May 14, 2007
By Jessica Cuffman
Click, click, click -- there it is again. The same news story on every channel; the same song on every station. Why, if we have more stations than ever, do they seem so similar? This question, and others concerning media consolidation and reform, will be the topic of this year's Journalism Day, set for this Wednesday.
Hosted by Ohio University and the E.W. Scripps School of Journalism, this annual day of workshops and lectures will focus on a topic pertinent to future journalists and media consumers alike: What would it take to create better media?
"Each day, maybe hour, we are ingesting media from various channels," reads an invitation from the student organizers of the conference. "Where are these media coming from? What kind of information is being disseminated? Are media informing the public of issues that facilitate a democratic society? How many of those channels are feeding you the same kinds of information?
"This Journalism Day, we are challenging ourselves to tackle these question."
From 9 a.m. to 6:30 p.m., student-led panels of professionals, faculty and students will critique the media, beginning with an opening session featuring journalists from the award-winning Seattle-based Common Language Project Web site. During this session at 9 a.m. in the Baker Center Ballroom, Sarah Stuteville, Alex Stonehill and Jessica Partnow will give a glimpse of their unique approach to covering international news. They also will offer a series of workshops on May 17 and 18.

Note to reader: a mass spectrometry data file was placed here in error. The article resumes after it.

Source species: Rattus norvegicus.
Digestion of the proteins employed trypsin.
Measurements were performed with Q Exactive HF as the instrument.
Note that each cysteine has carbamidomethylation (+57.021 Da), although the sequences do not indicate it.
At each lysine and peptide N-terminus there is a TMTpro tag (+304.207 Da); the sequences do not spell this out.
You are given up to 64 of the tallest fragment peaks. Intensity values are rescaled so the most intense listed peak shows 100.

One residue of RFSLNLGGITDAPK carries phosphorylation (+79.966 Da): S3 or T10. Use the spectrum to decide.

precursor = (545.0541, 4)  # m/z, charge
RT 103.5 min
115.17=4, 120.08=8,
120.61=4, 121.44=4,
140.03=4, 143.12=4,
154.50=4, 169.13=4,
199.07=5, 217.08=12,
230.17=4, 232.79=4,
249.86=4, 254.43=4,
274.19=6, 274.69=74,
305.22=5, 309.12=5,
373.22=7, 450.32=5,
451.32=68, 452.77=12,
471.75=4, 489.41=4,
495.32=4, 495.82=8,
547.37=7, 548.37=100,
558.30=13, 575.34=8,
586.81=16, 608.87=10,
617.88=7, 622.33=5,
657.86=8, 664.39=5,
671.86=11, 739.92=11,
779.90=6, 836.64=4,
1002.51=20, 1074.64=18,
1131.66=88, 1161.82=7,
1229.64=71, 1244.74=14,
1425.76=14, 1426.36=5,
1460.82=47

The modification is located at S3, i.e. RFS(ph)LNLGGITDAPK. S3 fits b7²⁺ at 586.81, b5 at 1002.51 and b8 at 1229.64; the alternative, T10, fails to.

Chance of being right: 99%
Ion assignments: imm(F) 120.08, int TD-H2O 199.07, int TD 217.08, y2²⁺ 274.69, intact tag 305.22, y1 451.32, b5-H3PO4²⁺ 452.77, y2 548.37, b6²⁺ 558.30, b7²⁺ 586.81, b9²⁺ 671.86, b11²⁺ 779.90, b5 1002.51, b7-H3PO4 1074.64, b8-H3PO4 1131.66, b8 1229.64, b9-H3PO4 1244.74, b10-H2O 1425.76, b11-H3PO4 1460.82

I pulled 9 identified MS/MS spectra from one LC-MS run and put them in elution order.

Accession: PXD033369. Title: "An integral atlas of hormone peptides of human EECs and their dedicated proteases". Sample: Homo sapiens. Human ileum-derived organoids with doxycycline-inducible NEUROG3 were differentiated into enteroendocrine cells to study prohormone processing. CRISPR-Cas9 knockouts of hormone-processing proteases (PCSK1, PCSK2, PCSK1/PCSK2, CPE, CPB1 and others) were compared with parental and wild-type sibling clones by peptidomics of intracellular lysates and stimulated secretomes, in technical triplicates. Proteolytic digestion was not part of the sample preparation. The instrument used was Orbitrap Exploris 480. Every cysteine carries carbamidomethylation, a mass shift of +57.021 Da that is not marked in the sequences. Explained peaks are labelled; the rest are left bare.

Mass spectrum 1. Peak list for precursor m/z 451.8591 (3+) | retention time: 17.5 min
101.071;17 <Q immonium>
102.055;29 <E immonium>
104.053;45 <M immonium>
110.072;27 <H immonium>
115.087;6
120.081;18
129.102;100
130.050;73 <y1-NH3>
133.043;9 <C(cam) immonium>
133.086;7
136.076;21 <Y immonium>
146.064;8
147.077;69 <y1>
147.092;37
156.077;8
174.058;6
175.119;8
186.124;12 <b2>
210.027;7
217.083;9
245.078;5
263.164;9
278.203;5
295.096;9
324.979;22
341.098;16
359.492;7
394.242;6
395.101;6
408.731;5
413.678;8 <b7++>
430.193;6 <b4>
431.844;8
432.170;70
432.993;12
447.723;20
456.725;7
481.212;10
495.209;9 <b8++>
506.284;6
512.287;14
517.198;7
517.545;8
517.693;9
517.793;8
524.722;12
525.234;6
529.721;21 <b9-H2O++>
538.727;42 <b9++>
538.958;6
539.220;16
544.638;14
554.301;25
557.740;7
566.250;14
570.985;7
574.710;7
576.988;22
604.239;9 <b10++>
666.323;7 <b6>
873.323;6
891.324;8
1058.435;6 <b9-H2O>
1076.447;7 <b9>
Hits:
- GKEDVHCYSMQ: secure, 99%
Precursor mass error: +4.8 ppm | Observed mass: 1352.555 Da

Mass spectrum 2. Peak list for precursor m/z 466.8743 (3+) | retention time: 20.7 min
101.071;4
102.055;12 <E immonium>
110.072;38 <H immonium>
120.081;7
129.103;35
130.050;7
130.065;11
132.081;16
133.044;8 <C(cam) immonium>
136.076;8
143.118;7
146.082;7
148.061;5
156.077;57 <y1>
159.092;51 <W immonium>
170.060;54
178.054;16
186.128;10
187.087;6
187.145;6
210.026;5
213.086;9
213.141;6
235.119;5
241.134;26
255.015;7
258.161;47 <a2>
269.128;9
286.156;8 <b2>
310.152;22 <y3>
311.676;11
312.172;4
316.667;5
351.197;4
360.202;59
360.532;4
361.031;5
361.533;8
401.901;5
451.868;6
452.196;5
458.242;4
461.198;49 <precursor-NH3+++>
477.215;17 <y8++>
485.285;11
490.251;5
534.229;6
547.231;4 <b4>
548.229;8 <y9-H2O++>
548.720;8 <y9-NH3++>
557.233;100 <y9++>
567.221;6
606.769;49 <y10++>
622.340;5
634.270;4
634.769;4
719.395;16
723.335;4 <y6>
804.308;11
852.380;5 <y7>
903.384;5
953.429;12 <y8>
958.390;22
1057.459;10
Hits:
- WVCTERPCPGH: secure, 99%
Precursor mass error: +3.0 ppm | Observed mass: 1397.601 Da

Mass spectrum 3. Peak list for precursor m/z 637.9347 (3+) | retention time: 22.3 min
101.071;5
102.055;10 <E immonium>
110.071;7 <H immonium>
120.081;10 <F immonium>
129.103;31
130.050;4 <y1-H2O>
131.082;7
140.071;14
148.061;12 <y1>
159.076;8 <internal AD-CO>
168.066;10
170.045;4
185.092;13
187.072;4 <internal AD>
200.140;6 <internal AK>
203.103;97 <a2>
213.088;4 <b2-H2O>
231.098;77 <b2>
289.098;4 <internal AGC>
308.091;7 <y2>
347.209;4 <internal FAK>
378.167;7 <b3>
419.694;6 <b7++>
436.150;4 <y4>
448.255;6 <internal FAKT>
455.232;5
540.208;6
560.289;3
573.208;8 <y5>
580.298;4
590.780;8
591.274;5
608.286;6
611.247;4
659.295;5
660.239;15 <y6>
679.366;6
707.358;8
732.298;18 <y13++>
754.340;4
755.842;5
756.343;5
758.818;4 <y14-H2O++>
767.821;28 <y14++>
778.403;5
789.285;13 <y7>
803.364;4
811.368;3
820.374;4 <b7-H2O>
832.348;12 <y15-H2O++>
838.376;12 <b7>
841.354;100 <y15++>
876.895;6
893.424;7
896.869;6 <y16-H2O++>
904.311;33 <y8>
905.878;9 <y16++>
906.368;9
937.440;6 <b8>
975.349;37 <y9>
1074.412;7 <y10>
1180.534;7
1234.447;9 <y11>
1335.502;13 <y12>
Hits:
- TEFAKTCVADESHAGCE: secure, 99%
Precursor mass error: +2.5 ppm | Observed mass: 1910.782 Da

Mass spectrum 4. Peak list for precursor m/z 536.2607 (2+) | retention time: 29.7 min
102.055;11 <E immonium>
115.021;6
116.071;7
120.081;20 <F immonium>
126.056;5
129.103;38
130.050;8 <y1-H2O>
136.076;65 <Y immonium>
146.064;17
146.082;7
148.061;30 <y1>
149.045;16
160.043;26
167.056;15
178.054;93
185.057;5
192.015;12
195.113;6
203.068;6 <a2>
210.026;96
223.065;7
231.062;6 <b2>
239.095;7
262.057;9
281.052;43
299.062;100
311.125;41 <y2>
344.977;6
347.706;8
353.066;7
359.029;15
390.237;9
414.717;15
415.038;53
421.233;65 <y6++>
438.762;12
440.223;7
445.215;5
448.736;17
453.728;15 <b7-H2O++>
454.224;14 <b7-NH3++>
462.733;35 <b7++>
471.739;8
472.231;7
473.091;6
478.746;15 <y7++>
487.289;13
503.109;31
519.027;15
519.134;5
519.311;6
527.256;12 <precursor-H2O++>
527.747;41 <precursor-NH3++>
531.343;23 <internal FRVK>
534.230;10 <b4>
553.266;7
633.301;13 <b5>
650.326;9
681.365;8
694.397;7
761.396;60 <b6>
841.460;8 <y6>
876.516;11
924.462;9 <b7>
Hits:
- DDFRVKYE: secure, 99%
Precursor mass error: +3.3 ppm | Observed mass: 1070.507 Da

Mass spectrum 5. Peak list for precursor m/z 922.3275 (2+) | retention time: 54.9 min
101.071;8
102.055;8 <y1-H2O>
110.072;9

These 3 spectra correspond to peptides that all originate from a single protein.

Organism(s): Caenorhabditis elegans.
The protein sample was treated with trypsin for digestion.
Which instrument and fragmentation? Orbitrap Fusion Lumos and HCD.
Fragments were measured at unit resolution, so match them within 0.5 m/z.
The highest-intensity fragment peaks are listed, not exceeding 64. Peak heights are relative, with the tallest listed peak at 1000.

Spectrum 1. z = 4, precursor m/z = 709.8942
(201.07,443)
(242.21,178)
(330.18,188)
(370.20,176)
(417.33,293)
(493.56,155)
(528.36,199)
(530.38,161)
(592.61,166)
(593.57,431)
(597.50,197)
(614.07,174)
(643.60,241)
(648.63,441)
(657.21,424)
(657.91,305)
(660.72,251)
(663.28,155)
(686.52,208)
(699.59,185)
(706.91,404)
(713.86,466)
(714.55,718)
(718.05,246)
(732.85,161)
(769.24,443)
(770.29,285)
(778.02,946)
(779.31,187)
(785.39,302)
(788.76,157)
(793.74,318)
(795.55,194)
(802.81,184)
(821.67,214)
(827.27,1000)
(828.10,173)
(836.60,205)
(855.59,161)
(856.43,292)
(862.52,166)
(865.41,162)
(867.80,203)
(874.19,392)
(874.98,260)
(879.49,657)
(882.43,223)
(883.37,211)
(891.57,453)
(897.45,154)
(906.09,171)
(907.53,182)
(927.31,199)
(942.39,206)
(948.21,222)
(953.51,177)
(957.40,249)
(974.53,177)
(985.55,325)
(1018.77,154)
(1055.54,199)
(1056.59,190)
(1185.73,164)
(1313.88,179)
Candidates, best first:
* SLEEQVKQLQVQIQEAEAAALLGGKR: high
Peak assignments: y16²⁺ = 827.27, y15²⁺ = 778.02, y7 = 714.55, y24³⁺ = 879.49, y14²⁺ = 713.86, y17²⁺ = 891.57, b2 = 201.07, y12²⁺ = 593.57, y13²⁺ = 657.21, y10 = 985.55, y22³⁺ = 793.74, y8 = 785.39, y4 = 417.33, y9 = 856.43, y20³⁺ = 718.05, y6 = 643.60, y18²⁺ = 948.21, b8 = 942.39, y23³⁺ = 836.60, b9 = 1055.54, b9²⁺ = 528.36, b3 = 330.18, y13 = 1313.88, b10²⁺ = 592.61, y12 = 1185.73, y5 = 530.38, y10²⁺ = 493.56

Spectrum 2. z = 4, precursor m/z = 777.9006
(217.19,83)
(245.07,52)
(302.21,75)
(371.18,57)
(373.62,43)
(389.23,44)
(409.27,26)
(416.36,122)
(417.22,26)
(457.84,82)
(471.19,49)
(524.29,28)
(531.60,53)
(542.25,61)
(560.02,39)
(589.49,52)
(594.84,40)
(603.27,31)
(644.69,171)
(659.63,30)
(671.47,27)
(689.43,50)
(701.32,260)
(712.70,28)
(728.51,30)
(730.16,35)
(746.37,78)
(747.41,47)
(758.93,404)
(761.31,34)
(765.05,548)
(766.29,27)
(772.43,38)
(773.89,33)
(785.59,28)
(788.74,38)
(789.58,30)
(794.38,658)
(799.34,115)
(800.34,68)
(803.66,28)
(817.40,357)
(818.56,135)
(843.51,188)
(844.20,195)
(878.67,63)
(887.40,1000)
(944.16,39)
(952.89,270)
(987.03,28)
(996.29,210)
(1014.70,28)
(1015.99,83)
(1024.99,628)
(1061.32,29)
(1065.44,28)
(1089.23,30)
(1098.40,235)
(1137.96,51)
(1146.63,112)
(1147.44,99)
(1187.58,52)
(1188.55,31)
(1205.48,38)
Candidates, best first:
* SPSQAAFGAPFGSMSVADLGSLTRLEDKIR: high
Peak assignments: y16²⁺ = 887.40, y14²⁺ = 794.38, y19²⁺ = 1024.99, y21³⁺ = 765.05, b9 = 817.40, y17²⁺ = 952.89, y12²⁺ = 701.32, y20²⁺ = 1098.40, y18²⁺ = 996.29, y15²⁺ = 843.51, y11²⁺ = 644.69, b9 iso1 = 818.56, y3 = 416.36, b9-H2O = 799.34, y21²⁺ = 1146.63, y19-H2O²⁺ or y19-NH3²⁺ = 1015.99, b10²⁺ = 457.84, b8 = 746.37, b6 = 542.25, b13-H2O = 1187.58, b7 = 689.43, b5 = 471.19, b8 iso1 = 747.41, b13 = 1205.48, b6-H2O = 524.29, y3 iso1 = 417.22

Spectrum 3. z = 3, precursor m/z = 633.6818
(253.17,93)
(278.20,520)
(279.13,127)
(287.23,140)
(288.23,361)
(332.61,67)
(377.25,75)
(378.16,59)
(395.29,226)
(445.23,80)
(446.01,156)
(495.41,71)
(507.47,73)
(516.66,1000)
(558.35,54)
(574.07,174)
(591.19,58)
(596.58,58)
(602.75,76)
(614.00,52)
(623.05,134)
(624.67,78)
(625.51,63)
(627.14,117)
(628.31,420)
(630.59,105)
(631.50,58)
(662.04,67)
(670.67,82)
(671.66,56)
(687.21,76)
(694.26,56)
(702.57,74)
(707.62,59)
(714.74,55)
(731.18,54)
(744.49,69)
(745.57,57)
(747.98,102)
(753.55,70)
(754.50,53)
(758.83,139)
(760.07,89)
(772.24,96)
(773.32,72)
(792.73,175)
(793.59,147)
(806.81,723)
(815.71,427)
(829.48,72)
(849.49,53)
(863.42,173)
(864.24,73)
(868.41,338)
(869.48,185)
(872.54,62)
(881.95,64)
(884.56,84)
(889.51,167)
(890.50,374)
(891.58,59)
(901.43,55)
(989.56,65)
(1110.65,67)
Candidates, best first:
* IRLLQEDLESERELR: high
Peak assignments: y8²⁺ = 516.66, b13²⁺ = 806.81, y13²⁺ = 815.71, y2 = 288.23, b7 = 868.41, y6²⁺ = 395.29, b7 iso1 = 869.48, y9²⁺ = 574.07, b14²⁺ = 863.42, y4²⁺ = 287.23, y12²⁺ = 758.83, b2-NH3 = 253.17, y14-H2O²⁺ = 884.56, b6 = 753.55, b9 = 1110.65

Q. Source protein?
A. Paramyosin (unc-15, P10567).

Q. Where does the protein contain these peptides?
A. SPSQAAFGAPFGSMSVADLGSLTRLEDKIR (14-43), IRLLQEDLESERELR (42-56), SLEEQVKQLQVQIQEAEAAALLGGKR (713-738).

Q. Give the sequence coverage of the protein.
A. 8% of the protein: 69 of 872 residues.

Candace Clement, a Free Press fellow who will discuss the impact of corporate-controlled "big" media, will be the conference's opening speaker. Free Press is a national, nonpartisan organization working toward media reform.
Sessions throughout the day will tackle other questions, including, "How can journalism avoid mainstreaming?" and "What do filesharing, Facebook and YouTube have in common?"
Undergraduate journalism students Kelsey McCoy, Eric Hornbeck and Maria Gallucci will share their research about network neutrality and the digital divide at 3:15 p.m. in Baker Center 240. Other students also will have a chance to share their research concerning media consolidation, media reform and other related subjects in a poster session that will follow the panel discussions and precede the annual Journalism Awards Banquet.
"If we don't bring these issues to light, journalism students might graduate from Scripps not understanding that we professors 'get it' when it comes to concerns about the corporatization of the media," said Bob Stewart, a faculty organizer of the conference and journalism professor.
For more information about Journalism Day at Ohio University and a detailed schedule of events, visit www.scrippsjschool.org/journalismday/.